The Right to Remain Silent


Stop what you’re doing right now and look around you. Wherever you are, look at the two closest persons next to you. If you’re in your car, look at the driver in the lane to your right and left. If you’re at the grocery store, look at the shoppers in the check-out line in front and behind you. If you’re at work, look at the co-workers at the desk/booth/office across from you. Look at them. Look at them and realize that on November 4th, between the three of you, only ONE of you took the time and opportunity to vote. Only one of you decided it was important enough to have your say on the persons who make all the rules in your life. Rules on how you drive your car, how much you pay for food at the grocery store, how much you’re able to work and earn.  And two of you have the right to remain silent… And you took it.

On Tuesday, November 4th, 36% of the eligible voters in America voted in the General Elections this year.  These elections included governors, senators, congressmen, mayors, council members, school board and dog-catchers.  More importantly, they also included County Prosecutors and District Attorneys.  District Attorneys like Robert McCulloch.  Who, on November 4th, was re-elected as the Prosecuting Attorney for Saint Louis County.  Less than three months earlier, Robert McCulloch made the decision to not press charges on police officer, Darren Wilson who had fatally shot to death 18-year old, Michael Brown.  He did not read him his right to remain silent.  In the months since, the entire nation has watched and battled in conversations on race, policing, social justice and individual responsibilities and rights.  One thing we’ve hardly talked about is the responsibility of voting.  Robert McCulloch, who has been in office since 1991 and has won re-election six times.  The latest election, he won with 95.25 percent of the vote.  He ran unopposed.

Overall, the turnout in Missouri was 32.3%.  That’s 32.3% of the eligible voters in the state.  This doesn’t count the thousands more who are and were unregistered.  Nor does it account for the thousands who chose not to vote in down-ballot and uncontested races like McCulloch’s.  It should be noted, that a lot has transpired in and around the Ferguson, Missouri area over the last three months.  Many have complained and protested at the lack of accountability of law enforcement.  Well how are they suppose to be held accountable if we do not exercise our right to hold them accountable?  There are several problems with what happened in Missouri over the Summer, but how seriously can those problems be taken if those with grievances are not fully exercising their ability to address those grievances?  How seriously can we take them?

I actually started writing this on the day of the 2014 General Election to reflect on my personal conflicts with being… how should I say, apt to give opinions of the strongest certainty.  I notice that I share certain views and opinions and how others are bothered by them or otherwise reserved in their own feelings.  What I find MOST comically alarming is that the views that many find to be the most controversial, such as social and human rights, equal treatment under law, privacy, abortion and  civil liberties and freedoms, these are the VERY reasons that actually drive people to vote to begin with.  Yet, they have reservations to talk about these issues.  They shun away when they see them on Facebook or television.  They accuse persons, like myself, of purposely being inflammatory, inciting and derogatory for having a willingness to discuss topics they’d rather keep taboo.  But when these same persons go and vote, whenever they do fill out an entire ballot, they’re doing so based on how they feel on those very issues.  You vote for candidates that are pro-life.  You vote against candidates that are anti-immigration.  You vote for persons that are conscious of how you live and what you desire for yourself and family.  But to hear how others live and what they desire is disturbing on some levels?  However, ignoring it won’t make it go away.  We all live and work in the same space and we all are vying for the same resources.  At some time very soon, you are going to come face-to-face with which you want to ignore.  And, in your ignorance, you won’t be prepared on how to react.  And things happen, like Darren Wilson shooting Michael Brown on a hot Summer day.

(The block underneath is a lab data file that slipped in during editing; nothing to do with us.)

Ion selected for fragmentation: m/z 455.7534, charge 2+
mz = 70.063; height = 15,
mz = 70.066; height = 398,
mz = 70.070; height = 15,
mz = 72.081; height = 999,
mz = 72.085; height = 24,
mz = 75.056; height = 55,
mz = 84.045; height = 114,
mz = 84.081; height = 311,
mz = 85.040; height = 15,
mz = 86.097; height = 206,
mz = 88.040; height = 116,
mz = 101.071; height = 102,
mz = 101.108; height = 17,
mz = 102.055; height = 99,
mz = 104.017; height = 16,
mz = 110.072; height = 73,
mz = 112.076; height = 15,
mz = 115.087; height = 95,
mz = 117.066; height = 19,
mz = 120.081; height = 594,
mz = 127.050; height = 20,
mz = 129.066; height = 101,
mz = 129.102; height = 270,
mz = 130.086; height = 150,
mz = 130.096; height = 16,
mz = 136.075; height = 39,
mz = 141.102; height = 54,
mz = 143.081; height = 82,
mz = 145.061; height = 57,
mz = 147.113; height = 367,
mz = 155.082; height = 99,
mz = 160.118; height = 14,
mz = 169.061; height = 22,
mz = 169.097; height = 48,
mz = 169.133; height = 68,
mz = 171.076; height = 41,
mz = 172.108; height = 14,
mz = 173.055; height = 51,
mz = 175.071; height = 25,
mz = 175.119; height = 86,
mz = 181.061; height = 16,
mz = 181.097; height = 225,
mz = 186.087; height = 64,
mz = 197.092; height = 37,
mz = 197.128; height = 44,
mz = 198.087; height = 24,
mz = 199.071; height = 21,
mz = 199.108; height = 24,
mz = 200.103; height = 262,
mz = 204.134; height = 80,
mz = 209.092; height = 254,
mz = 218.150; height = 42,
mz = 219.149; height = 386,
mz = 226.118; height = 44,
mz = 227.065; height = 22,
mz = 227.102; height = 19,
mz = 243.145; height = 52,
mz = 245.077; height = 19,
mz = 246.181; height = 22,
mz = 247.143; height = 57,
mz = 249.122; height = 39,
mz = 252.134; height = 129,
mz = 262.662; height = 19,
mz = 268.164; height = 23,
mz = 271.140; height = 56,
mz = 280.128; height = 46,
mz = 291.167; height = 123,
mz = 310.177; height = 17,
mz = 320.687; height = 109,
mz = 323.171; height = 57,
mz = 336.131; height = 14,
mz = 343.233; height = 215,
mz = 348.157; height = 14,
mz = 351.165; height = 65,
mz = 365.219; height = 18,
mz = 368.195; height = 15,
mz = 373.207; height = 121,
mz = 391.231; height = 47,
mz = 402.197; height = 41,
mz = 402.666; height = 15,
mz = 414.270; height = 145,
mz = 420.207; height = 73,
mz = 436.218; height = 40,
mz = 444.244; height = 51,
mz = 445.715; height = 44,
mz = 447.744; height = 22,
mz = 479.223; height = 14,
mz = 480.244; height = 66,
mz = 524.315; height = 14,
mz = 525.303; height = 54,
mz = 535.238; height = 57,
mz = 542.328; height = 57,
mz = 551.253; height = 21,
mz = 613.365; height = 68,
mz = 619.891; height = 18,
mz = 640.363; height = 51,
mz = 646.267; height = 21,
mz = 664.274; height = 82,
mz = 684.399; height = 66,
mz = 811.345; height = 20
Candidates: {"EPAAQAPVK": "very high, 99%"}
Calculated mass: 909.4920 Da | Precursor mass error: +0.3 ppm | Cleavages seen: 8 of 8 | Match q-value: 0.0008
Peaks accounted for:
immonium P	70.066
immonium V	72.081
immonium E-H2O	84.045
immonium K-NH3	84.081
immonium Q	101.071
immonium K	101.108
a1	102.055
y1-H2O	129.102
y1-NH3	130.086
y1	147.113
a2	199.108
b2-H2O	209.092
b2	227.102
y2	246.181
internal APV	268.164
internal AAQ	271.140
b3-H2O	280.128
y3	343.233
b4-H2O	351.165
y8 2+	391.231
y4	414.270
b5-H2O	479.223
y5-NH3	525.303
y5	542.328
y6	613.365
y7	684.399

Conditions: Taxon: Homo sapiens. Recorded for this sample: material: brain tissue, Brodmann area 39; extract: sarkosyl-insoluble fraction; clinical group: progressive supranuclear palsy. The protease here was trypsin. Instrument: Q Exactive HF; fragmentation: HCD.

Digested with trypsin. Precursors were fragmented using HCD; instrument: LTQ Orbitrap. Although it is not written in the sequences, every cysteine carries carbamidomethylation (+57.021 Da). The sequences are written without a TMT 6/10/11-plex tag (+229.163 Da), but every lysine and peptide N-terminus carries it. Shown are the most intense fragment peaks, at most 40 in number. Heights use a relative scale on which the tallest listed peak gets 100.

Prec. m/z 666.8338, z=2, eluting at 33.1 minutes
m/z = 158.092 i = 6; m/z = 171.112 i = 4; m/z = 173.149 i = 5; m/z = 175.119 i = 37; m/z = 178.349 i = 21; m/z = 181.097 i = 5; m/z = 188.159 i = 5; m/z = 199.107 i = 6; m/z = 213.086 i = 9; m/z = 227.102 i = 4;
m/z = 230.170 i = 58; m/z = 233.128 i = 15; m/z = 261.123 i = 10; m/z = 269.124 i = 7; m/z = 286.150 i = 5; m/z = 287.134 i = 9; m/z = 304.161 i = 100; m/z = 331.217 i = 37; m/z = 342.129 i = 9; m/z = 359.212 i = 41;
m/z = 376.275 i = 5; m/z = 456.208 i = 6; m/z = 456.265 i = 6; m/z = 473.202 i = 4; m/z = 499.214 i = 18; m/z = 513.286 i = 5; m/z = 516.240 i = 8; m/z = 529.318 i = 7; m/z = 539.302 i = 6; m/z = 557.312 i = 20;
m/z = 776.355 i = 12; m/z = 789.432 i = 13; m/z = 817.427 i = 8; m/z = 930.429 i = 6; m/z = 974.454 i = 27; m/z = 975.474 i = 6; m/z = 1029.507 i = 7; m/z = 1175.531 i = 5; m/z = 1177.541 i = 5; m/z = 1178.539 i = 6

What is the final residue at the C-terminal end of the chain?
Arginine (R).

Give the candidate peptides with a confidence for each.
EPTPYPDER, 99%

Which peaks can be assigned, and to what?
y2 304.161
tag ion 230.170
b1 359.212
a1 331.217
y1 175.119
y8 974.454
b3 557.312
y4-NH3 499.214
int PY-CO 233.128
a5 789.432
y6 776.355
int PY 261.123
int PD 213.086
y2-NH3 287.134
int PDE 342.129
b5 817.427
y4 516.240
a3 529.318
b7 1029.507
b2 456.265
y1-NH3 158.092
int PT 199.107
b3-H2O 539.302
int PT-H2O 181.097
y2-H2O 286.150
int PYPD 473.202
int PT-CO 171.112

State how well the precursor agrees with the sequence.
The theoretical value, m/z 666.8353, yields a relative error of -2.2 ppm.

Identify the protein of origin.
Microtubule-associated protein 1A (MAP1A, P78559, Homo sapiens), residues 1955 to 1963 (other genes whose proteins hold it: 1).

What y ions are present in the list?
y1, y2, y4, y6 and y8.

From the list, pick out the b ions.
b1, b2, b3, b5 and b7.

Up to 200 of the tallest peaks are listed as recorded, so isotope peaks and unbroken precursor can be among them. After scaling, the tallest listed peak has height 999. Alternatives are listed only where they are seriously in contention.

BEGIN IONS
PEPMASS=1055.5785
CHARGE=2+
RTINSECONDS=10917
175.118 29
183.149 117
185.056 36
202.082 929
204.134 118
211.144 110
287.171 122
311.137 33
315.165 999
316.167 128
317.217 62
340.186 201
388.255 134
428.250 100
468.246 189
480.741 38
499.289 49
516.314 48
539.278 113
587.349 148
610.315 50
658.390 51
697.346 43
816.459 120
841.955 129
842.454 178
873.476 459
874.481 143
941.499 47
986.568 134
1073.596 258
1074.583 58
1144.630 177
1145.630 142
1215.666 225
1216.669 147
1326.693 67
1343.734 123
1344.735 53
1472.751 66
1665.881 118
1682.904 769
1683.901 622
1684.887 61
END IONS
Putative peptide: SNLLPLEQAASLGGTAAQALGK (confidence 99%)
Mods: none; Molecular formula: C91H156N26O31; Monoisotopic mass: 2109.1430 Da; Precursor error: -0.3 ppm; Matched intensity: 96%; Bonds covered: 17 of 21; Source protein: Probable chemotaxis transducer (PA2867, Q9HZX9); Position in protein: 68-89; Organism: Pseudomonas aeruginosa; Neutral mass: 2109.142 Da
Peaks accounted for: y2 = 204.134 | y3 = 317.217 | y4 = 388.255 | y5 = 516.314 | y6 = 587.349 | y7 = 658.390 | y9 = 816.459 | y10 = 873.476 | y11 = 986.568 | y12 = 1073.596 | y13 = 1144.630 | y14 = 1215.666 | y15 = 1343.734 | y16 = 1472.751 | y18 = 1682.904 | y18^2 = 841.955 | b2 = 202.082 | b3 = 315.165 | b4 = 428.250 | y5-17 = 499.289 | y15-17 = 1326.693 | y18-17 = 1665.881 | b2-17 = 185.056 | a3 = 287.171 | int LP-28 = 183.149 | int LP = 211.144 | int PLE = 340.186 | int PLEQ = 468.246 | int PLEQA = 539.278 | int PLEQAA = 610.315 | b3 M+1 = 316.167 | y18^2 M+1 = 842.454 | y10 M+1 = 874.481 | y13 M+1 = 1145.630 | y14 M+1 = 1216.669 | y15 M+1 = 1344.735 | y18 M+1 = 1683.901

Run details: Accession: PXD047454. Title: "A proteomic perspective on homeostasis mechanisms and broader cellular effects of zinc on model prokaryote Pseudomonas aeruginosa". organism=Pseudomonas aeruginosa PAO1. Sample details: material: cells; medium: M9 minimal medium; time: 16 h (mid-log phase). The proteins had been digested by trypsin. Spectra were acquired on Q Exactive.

I’ll end with a quote from everybody’s favorite television series(or should be) The Wire.  Lieutenant Cedric Daniels is complaining about his lack of advancement within the Baltimore Police Department and the dire situation the city constantly finds itself in.  His wife Marla, encouraging him to take another path reminds him, “The game is rigged, but you cannot lose if you do not play.”  Well, evident by the deaths of Tamir Rice, John Crawford, Eric Garner, Trayvon Martin, Jordan Davis, Sean Bell, Oscar Grant, and Michael Brown, along with the hundreds more that are killed in sensational circumstances, it looks like we are playing to lose.  Especially when we do have the opportunity and ability in our grasp to do something and don’t take it.  We DON’T have the luxury of not voting.  It doesn’t simply make a difference, IT. IS. THE. DIFFERENCE.  It is the difference between pressing charges and presenting to a grand jury.  It is the difference between civil rights and tyranny of the majority.  It is the difference between irresponsibility and accountability.  And in many cases, it is the difference between life and death.  Like I said earlier, we all have a freedom of choice and the right to remain silent.  But know what you abdicate when you decide not to vote.  You may not like how the game is played, but despite what Marla Daniels said, you better believe that you cannot win if you do not play.  And two of the three persons next to you aren’t even in the game.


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